Victoria has led the way in Australia on a cooperative approach to managing our land and water resources. Victoria’s integrated catchment management framework prescribes how the government, CMAs and other regional partners work together with the community to manage our water, land and biodiversity on a catchment-wide basis.
Water for Victoria commits $22 million in to strengthen integrated catchment management across Victoria and ensure the continued success of the framework. Our catchments are facing significant pressures from climate change and population growth. The strengthening of our integrated catchment management framework will help ensure our catchments and waterways remain healthy and liveable in the future.
Catchments cover the entire area of land where rain and water runs through and then flows into a creek, river, lake, wetland, dam or the ocean. Integrated catchment management recognises that land, water and biodiversity are all part of a connected environment that spans from the top of a catchment down to the coast and related marine environments.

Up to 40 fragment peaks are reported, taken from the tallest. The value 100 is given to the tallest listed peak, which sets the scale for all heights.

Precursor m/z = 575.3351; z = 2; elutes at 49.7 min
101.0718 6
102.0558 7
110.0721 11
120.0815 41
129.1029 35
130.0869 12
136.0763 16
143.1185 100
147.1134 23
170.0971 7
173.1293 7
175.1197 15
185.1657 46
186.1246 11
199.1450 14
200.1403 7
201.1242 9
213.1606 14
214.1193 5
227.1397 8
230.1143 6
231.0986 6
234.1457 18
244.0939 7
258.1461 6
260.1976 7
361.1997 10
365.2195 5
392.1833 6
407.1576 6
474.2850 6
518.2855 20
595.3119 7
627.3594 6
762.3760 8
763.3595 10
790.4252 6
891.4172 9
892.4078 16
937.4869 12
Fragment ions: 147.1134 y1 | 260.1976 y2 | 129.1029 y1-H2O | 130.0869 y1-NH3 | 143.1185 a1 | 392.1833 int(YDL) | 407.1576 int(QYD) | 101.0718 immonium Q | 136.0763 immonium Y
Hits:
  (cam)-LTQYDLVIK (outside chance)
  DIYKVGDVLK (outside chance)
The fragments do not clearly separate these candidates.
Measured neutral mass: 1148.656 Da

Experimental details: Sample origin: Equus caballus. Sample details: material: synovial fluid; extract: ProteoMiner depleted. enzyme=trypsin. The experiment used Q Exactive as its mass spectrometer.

Victoria’s catchment management framework focuses on cooperation and coordination between individuals and organisations, so that local issues can be identified and as far as possible dealt with by people living in the catchment.
Many people and organisations have been involved in managing our catchments since 1997, and will continue to do so in the future. On the 20th Anniversary of integrated catchment management in Victoria we thank them for their contributions large and small.
There are many ways the community can get involved in catchment management. Contact your local CMA to find out how you can take part.
We’re recognising the people that help keep our waterways and catchments healthy:
Angus Hume of the Victorian Catchment Management Council reflects on 20 years of integrated catchment management in Victoria.
Cr Adrian Weston
Cr Adrian Weston, Mayor of Campaspe Shire, speaking from the site of a restored wetland on his property, takes us through his farming and natural resource management journey.
Patricia Geraghty, Executive Officer at Victorian Catchment Management Council, provides an overview of what catchments are and how we manage them.
Rodney Carter, Chief Executive Officer of Dja Dja Wurrung Clans Aboriginal Corporation, reflects on the way the Dja Dja Wurrungs involvement in natural resource management has changed over 20 years.
Kate Brunt, Regional Catchment Strategy Implementation Manager at Goulburn Broken Catchment Management Authority reflects on her journey working to improve the health of our waterways and catchments.
Christine Forster AM
Christine Forster AM, former Chair of the Victorian Catchment Management Council, reflects on the 20th anniversary of integrated catchment management in Victoria.
Page last updated: 04/12/18